Follow by Email

Tuesday, February 7, 2012

Failure with Finesse

Equipment failure SUCKS
   I learned a long time ago to laugh at myself. And thank GOD for that. I can't imagine what a humorless existence must be like. A friend pointed out recently (and I've found it to be true, too) that almost no matter what a person does or says, SOMEBODY is going to be offended. When did we get so insecure that we have to take things so damned seriously? I'll concede that some things aren't funny for sure; I can't stand racial/political/religious intolerance. None of that is cool. But man, how serious do we need to be? Are we like, waiting around for someone to screw up so we can jump on them for it? I have no doubt there are folks like that. I've seen them in action. I don't get it?

   Some of the most painful, funny things that have happened to me were the result of equipment failure (or failure to use equipment properly). When I became involved with Dobes, I knew that I would have to power up and step up my game. My earliest involvement was with Greyhounds (I LOVE Greyhounds!), but even the wildest of my hounds only kinda sorta prepared me for the needs of my Dobers. I worked in a Doberman kennel which is how I became hooked on them. It is also how I started to learn how powerful these guys are. I prepared by buying heavy-duty stainless steel bowls (the standard-weight stainless steel bowls in the kennel had tooth-holes in them) and what I thought was sturdy equipment. Well, it's stuff that would have lasted a long time with a Greyhound. I learned two things fairly quickly: No plastic snap-buckle collars, and if I have a dog on a 50' line for a game of fetch, I probably shouldn't be hanging on to the other end. The former will only leave you with an empty, broken collar, but the latter...well, I've caught air.

   If you know me, you know that I am about as aerodynamic as a 5'2" Weeble, and flight isn't a likely or natural state for me. Still, I've been there, and once I got my air back, I laughed until I almost wet myself. It wasn't just the unlikely flight that had me in stitches, or even the fact that other people were there wearing horrified expressions; but the look on Murphy's face that did it. He turned around after catching his toy and saw me sitting on the ground. He cocked his head quizzically, and just let the toy fall out of his mouth; a doggie version of "WTF?" as clearly expressed as though it was spoken aloud. That look, THAT is why I lost it. I could have been all ouchie and 'poor me' (that plus Advil came later) but it was far more fun to try to see the situation from the outside. It was like a cartoon.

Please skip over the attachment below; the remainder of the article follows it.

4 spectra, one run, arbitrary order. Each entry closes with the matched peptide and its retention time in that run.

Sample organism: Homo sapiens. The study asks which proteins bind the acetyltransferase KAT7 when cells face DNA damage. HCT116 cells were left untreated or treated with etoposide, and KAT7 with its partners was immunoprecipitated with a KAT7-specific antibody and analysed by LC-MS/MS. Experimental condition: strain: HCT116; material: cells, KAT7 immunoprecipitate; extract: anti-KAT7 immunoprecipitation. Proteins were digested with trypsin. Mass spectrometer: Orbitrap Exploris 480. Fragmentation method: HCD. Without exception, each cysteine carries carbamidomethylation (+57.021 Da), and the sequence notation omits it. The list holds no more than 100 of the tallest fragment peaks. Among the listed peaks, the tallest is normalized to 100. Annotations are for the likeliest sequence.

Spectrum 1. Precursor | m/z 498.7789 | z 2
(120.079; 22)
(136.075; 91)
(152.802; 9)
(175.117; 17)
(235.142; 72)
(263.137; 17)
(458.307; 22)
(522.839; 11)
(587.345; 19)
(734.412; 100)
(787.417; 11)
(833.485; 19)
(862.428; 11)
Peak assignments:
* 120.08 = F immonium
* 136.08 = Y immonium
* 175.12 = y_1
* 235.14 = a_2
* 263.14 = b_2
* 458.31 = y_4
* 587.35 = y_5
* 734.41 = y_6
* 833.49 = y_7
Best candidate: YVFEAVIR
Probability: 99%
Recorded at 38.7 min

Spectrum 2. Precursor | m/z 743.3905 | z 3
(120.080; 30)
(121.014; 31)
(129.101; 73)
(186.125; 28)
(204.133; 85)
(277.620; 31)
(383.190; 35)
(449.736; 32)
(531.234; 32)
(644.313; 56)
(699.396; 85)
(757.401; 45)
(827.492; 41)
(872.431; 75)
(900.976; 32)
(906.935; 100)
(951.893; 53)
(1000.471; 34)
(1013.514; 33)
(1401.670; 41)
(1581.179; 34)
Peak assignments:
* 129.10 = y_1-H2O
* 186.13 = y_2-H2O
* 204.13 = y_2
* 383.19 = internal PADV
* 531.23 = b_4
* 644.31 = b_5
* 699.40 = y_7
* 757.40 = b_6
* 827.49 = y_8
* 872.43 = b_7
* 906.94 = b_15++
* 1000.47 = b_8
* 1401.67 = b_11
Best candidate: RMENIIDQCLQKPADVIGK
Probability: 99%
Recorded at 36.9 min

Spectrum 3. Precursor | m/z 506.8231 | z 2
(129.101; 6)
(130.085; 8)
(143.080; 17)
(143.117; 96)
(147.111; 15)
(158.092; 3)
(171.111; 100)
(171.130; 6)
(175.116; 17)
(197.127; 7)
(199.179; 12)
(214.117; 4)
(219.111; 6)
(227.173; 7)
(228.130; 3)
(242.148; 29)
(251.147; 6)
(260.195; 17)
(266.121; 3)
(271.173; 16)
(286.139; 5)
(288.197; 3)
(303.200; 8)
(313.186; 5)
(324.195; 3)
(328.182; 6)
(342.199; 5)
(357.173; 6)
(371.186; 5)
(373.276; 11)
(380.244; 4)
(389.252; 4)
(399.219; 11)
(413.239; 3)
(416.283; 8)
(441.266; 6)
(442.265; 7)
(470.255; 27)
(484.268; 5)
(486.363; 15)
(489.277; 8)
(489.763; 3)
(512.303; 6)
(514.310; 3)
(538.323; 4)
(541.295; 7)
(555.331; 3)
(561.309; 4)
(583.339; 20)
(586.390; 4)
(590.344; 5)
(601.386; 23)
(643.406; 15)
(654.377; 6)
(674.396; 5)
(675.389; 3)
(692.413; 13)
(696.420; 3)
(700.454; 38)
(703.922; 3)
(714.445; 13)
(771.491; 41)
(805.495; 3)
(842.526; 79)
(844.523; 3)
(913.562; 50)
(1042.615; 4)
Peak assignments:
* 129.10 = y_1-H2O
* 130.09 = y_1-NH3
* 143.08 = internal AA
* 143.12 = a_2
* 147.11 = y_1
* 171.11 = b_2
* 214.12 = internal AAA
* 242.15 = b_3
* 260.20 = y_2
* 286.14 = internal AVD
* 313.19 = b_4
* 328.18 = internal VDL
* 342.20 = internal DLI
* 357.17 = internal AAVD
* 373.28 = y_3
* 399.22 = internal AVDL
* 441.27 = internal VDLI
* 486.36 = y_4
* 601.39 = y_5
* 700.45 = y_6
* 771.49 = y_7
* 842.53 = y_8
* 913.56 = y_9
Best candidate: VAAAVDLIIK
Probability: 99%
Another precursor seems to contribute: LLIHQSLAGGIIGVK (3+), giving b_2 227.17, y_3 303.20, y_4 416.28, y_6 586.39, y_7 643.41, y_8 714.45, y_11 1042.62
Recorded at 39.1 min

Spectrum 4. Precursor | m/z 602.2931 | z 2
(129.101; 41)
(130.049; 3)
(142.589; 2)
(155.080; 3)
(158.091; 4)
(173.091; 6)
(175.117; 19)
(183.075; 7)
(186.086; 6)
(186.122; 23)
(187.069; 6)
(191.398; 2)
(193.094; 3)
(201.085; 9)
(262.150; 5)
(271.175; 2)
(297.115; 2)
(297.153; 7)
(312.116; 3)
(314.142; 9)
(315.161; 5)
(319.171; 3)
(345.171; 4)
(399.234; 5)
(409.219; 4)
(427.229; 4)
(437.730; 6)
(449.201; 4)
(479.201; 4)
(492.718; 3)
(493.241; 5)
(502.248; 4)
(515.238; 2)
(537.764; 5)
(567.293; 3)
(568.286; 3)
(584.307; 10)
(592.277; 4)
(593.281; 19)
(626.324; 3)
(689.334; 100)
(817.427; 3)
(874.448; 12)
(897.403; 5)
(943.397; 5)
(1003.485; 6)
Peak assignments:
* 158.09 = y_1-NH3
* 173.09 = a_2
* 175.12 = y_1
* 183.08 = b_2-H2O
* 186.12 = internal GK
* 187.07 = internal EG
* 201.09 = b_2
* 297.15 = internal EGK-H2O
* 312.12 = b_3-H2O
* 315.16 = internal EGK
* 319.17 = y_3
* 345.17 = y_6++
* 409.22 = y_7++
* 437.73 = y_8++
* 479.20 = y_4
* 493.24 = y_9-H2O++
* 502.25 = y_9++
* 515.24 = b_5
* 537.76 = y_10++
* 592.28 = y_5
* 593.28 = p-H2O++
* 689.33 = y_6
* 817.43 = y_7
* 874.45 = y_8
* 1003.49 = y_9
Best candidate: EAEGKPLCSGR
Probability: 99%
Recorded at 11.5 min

My Mom often says she 'lives in cartoon'. Consequently, I often felt like I was raised in one. It has it's drawbacks, believe me, but it definitely helped me to take myself far less seriously. And I learned something valuable from it too: You can take what you do seriously, you can have respect for other people, for yourself and circumstances, but you can do these things without having to take yourself seriously. My Mom wrote her master's thesis on the effects of humor on health. It was a serious piece written on humor! The cool thing is, it showed that folks who can laugh live longer healthier lives. It pays not to be a humorless dolt:-) Which is a good thing, because I screw up a lot.

   It's really hard to laugh at somebody who is already laughing at themselves. I love giving people permission to laugh at me when I do something especially dorky. There used to be a fellow who lived in the building next to mine who had a yellow Lab that Murphy just ADORED. I was walking Murphy on a VERY icy morning, completely unprepared for the slippery conditions. Not only was I wearing the wrong shoes, but I thought I was just going out for a moment and had neglected to put Murph's prong collar on. Murphy saw his friend and gave a pull in his direction. Normally, I would have stayed on my feet and the prong would have prevented a strong pull and the whole thing would have been a non-event. Instead, the slight pull was enough to send my feet shooting out from under me, causing me to fall forward on to my stomach, which freaked Murphy out, which caused him to run down the sidewalk, dragging me behind. I had two choices: I could let go, regain a bit of my dignity but risk Murphy heading toward the road, or I could hang on. It's funny, but for some reason that still isn't clear to me, I failed to give Murphy a single one of the many commands he knows that could have prevented my wild ride. My thinking wasn't the most clear in that moment.

   I saw the Lab's owner watching helplessly as I slid gradually toward him. From my awkward place on the walk, hanging on tightly to the handle of my leash, I looked up and told him it was perfectly okay to laugh. His relief was palpable as he started to giggle. I laughed so hard that I could barely get myself upright again. Some would say I didn't have the good sense to be embarrassed by any number of things in that scenario. I say that none of us is perfect, that we all screw up sometimes and that it can lead to varying and often hilarious results. Some people won't admit to failure. I'm perfectly happy with knowing that so many of my fails are EPIC:-)

No comments:

Post a Comment